SCRANTON – The United States Attorney’s Office for the Middle District of Pennsylvania announced today that Jose Espinosa, age 48, of New York, New York, was indicted on April 25, 2017, by a federal grand jury on heroin trafficking and firearms offenses.
According to United States Attorney Bruce D. Brandler, the indictment alleges that Espinosa conspired to distribute and possess with the intent to distribute at least 100 grams of heroin (approximately 4,000 doses) in the Middle District of Pennsylvania from June 1, 2012 through August 31, 2015. Espinosa is also charged with aiding and abetting the distribution of heroin on August 31, 2015.
In addition to the heroin trafficking charges, Espinosa was indicted for possessing a firearm in furtherance of his trafficking activities, and with aiding and abetting the use and carrying of a firearm in relation to drug trafficking activities. Espinosa was further charged with aiding and abetting the transport of a stolen firearm from Pennsylvania to New York.
The matter was investigated by the Bureau of Alcohol Tobacco, Firearms and Explosives and the Pennsylvania State Police. Assistant United States Attorney Phillip J. Caraballo is prosecuting the case.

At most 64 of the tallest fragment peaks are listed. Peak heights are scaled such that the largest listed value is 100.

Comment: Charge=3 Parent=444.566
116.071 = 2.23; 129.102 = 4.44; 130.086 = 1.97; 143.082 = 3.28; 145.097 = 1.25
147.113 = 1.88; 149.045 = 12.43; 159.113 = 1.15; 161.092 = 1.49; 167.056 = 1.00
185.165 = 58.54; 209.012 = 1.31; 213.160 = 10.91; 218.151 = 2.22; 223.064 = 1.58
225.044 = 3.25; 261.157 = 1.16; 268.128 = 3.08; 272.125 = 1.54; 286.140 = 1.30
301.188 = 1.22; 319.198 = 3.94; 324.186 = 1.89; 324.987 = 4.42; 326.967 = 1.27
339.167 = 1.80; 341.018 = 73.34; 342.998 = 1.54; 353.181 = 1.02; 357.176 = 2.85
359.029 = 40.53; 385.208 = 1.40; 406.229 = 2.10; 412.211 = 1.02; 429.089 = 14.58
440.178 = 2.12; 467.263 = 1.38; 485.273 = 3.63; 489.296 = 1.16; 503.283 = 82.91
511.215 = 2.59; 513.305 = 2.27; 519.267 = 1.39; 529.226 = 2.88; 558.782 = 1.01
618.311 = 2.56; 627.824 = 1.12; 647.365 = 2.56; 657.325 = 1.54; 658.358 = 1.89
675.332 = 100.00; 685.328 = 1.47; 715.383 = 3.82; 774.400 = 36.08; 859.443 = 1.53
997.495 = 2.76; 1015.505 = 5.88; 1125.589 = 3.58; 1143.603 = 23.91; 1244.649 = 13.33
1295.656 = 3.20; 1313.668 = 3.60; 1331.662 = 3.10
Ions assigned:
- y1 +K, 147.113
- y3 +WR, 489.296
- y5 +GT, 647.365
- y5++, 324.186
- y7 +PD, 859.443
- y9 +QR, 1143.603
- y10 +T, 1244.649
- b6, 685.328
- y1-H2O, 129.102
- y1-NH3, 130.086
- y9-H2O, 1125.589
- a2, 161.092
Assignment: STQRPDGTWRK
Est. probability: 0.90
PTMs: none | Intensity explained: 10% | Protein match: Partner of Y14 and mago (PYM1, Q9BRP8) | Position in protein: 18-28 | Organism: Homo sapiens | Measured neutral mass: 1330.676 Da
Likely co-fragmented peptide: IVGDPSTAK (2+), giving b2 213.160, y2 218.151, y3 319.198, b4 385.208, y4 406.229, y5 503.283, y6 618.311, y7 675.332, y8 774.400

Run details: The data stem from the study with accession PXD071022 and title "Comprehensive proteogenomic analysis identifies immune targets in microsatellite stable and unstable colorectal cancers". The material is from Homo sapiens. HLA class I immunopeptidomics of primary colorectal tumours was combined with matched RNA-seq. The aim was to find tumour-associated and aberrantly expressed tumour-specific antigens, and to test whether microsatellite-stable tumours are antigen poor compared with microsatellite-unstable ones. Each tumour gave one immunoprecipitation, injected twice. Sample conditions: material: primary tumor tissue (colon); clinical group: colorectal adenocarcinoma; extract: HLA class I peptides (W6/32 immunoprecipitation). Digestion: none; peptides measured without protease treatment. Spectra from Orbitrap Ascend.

This case was brought as part of the Violent Crime Reduction Partnership (“VCRP”), a district wide initiative to combat the spread of violent crime in the Middle District of Pennsylvania. Led by the United States Attorney’s Office, the VCRP consists of federal, state and local law enforcement agencies whose mission is to locate, apprehend, and prosecute individuals who commit violent crimes with firearms.
This case also was brought as part of a district wide initiative to combat the nationwide epidemic regarding the use and distribution of heroin. Led by the United States Attorney’s Office, the Heroin Initiative targets heroin traffickers operating in the Middle District of Pennsylvania and is part of a coordinated effort among federal, state and local law enforcement agencies to locate, apprehend, and prosecute individuals who commit heroin related offenses.
Indictments are only allegations. All persons charged are presumed to be innocent unless and until found guilty in court.
A sentence following a finding of guilt is imposed by the Judge after consideration of the applicable federal sentencing statutes and the Federal Sentencing Guidelines.
The maximum penalties under federal law for the charges are life imprisonment. The heroin conspiracy charge and firearms possession charge each carry a five-year mandatory minimum sentence of imprisonment. Under the Federal Sentencing Guidelines, the Judge is also required to consider and weigh a number of factors, including the nature, circumstances and seriousness of the offense; the history and characteristics of the defendant; and the need to punish the defendant, protect the public and provide for the defendant's educational, vocational and medical needs. For these reasons, the statutory maximum penalty for the offense is not an accurate indicator of the potential sentence for a specific defendant.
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